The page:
Savage salvation

Let's set aside the fact that heavy rock, metal and hardcore are sort of all-encompassing terms often used to lump together bands that sound nothing alike. Let's instead just have the sonic assault overwhelm us. Let's realize that there are currently some wildly fruitful heavy rock/metal/hardcore undergrounds bubbling over.

The recent Ipecac Geek Show tour, which featured Tomahawk and the Melvins, banged heads all over the country with some sludgy, stellar heavy rock. Hardcore noise warriors The Locust and Lightning Bolt were part of last summer's bizarro Oops! Tour, and neither band is showing any signs of turning the volume down. And now, some local promoters are entering the noisy fray with the Redemption Fest, which will include about 30 heavy rock/metal/hardcore bands.

This festival is about as DIY as these things get.

"Right now, it's all out of pocket," promoter Joshua Adelman tells me when I ask him how the festival is being funded. "It's about $8,000. We'll recoup a lot of our costs ... . We're releasing a double CD."

Adelman says his goal is to use the festival to foster a scene and get the word out about his new music/promotions company, Step One Media. One of Adelman's partners, Charles Chaussinand, agrees.

"If anyone comes, I will be happy," Chaussinand says modestly. "I would just like to be able to break even. I don't care about making any money on this at all. I just want kids to come, have a good time and leave saying, Ã?Wow, there were 30 bands here I didn't know much about, and they all blew me away.'"

The Number One band to watch at this festival is Mastodon, who play on Sunday. Among the best and most forward-looking heavy rock/metal bands going, the group combines Maiden-like metal with a little punk and some expansive prog-rock elements. Drummer Brann Dailor's furious pounding may remind you of Slayer's Dave Lombardo, but Dailor says he really loves Peter Gabriel.

"We're trying to actually write songs," Dailor says. "I guess that in noise and chaotic, technical metal, song structure and songwriting gets lost. You've just got a jumble of riffs that don't make much sense. I'm fond of writing an actual song."

Dailor says he thinks Mastodon is attracting some young nü-metal fans who want something more challenging, and he says he's ready to present just that challenge.

"We need to put out a really kickass new album and just kind of hopefully break through," he says of the group's "career plans." "We need to become maybe more mainstream, not mainstream in terms of the music, but just playing bigger and bigger is what we want to go for. We've got to make some money. We've got to make a hit record. We need to rid the world of all the fevered egos."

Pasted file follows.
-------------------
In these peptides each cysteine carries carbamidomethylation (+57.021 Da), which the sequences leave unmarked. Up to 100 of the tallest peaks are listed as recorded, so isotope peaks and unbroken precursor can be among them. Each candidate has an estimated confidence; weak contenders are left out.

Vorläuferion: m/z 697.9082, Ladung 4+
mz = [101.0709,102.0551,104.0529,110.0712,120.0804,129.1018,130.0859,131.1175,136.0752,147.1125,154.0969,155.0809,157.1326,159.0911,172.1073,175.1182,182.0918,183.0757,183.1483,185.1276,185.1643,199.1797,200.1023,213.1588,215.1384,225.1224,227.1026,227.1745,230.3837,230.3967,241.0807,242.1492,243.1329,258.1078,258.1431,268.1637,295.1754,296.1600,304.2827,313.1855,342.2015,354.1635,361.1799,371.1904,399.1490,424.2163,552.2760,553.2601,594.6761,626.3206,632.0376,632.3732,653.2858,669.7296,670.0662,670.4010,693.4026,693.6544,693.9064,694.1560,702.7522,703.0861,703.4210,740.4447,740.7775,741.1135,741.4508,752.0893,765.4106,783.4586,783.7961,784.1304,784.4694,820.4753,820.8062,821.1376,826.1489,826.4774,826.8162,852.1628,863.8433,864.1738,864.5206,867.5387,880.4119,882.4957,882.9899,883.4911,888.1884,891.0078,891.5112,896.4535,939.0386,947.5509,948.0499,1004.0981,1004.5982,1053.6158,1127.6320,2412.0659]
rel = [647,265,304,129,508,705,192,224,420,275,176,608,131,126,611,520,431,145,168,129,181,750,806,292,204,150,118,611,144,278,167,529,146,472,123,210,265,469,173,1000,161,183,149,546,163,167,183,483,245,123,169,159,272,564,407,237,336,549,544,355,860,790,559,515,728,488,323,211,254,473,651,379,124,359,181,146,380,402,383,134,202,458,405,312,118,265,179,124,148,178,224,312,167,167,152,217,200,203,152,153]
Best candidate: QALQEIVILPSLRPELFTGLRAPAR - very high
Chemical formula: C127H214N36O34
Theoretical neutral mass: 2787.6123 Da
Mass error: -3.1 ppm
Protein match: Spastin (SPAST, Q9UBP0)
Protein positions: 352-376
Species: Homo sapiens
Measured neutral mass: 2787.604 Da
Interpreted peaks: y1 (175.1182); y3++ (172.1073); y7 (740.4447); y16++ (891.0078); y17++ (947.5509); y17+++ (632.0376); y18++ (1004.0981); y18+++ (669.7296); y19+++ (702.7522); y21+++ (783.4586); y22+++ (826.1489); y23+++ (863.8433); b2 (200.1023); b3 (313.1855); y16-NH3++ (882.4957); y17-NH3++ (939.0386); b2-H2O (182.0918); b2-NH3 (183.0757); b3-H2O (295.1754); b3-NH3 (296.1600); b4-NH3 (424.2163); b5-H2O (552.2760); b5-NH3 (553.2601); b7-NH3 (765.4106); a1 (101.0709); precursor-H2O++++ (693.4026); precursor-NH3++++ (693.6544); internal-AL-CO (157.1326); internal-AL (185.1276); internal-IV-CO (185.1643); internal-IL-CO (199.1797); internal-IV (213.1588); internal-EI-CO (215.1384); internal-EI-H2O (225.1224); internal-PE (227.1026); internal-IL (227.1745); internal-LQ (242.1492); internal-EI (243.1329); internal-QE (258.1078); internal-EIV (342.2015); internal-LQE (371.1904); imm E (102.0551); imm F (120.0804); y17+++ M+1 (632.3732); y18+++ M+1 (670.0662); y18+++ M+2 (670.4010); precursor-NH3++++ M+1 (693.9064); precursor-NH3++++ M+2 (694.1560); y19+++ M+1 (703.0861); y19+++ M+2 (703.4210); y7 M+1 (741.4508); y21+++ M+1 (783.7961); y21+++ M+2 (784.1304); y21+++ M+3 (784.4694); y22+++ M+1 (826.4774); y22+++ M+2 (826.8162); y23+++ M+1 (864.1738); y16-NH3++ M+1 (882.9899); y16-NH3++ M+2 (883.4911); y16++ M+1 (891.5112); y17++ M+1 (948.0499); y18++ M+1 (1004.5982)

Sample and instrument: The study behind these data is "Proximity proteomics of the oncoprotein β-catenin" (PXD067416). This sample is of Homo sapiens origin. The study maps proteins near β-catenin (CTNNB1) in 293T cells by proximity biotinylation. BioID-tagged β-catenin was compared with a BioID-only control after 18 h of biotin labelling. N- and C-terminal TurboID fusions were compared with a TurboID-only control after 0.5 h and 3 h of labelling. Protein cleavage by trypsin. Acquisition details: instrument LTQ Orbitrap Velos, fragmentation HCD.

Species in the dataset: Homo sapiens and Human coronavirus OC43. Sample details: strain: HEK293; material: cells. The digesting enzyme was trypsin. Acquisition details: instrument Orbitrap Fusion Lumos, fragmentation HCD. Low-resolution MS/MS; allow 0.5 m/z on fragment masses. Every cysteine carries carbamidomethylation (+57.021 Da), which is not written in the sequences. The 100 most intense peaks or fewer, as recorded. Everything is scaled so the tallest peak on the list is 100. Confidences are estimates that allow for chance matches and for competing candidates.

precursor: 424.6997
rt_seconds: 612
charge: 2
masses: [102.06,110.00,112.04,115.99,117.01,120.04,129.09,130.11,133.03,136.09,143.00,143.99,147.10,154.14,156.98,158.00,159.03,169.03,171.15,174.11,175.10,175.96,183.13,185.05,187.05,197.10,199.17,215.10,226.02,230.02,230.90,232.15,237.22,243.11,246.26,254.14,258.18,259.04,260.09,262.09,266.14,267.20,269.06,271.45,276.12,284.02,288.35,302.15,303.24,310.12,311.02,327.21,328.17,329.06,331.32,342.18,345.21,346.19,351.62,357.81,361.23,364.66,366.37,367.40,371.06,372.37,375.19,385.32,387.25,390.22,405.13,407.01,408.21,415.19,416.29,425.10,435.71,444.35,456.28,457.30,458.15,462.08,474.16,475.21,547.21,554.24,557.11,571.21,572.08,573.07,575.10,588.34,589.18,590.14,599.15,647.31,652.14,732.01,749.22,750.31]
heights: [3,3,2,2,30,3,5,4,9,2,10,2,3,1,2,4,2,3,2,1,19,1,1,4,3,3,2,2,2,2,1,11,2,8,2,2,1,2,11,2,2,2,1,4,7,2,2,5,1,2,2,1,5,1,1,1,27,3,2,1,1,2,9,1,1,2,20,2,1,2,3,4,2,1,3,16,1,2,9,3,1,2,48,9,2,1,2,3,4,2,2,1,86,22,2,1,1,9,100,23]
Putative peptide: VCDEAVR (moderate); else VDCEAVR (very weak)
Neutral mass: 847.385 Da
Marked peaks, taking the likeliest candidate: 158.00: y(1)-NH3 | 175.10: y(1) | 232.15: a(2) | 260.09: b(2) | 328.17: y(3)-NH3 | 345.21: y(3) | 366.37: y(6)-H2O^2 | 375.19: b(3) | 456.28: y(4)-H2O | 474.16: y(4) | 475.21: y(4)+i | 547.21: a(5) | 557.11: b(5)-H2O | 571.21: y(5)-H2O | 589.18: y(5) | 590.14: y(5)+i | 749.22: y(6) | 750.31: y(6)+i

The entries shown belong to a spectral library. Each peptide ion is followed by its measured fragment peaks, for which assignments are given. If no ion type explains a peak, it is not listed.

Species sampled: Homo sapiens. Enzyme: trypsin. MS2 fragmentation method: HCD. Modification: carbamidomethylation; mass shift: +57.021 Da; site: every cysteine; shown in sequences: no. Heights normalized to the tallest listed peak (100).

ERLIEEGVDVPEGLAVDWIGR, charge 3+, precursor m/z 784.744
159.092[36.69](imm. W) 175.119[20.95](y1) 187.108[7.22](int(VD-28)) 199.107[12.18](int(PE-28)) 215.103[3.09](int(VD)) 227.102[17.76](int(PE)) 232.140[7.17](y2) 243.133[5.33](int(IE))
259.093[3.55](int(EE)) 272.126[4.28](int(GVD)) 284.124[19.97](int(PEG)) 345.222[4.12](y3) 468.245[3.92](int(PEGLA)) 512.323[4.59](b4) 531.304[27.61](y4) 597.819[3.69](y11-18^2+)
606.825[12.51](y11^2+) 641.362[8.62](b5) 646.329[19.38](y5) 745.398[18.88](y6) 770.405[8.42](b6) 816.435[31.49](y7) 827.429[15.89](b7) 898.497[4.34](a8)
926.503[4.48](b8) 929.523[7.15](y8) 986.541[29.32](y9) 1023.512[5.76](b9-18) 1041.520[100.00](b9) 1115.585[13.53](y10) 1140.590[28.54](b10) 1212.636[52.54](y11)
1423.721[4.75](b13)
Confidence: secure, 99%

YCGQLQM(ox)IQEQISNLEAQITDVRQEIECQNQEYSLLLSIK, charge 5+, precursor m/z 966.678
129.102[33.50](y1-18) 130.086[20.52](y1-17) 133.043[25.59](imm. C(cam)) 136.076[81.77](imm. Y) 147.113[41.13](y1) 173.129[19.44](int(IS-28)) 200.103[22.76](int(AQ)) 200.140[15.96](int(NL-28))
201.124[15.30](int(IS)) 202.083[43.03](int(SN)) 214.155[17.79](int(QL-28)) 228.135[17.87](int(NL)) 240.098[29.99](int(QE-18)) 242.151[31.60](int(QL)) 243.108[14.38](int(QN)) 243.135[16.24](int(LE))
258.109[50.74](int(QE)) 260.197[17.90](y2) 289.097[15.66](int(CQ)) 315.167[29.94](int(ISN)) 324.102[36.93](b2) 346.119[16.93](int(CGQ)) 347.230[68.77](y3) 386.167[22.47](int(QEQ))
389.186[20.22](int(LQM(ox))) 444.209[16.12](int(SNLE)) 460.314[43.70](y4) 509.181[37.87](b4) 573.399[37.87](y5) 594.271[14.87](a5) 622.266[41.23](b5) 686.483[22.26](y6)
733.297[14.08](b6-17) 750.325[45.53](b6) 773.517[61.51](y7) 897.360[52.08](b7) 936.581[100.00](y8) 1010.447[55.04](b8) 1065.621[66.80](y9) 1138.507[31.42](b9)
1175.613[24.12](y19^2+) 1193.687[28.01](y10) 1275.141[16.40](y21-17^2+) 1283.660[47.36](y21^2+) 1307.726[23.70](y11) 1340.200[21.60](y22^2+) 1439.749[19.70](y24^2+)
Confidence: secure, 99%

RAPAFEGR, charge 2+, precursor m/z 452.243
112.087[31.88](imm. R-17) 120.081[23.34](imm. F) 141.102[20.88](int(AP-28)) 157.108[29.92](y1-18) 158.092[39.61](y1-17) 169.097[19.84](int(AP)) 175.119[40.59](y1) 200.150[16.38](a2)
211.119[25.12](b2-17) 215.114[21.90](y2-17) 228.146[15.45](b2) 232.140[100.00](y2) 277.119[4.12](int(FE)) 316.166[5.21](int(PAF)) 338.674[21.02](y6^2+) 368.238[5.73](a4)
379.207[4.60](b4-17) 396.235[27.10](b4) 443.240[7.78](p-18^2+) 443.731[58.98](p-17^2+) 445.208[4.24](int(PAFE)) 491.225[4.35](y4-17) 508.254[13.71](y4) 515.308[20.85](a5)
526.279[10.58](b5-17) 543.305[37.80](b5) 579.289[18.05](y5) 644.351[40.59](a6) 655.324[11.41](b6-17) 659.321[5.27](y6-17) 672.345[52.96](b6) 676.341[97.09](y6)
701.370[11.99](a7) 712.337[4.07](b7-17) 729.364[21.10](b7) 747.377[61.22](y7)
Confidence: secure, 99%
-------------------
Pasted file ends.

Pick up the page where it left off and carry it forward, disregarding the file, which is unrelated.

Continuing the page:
Two other notable bands on the bill are Showbread and As I Lay Dying, who are both Christian-themed metal acts scheduled to play Sunday. Both bands combine deeply personal -- perhaps hypersensitive -- faith-based lyrics with chunky speed-metal riffs and screams. Both bands sound like they could eat Stryper.

"It's hard to separate our faith from what we do," says As I Lay Dying singer Tim Lambesis, adding that there seems to be much less of a stigma with being a religious band than there has been in the past.

"There were some bad Christian-rock bands that ruined things," he says. "But I think people can relate to our emotions and can see that bands like ours are the ones on the road trying hard to build a following. They can see our passion."

And if you really do pay attention to lyrics, you'll notice that the words can seem more emo than emo. (Sample As I Lay Dying line: "My hope has been beset by your absence, I decay from inside/Underneath it all there is still life, despite it all there is still love.") This is neither good nor bad, of course. It's just proof that this is all about making people react.

Says promoter Chaussinand: "Being at a hardcore show and seeing a band that drove from 1,000 miles away to play for 30 kids and $20 is incredible. There isn't anything that compares to seeing a band like that. Those are the kids who are really about the music and the scene. It's a feeling of instant bonding and friendship that never goes away, especially in the straight-edge scene."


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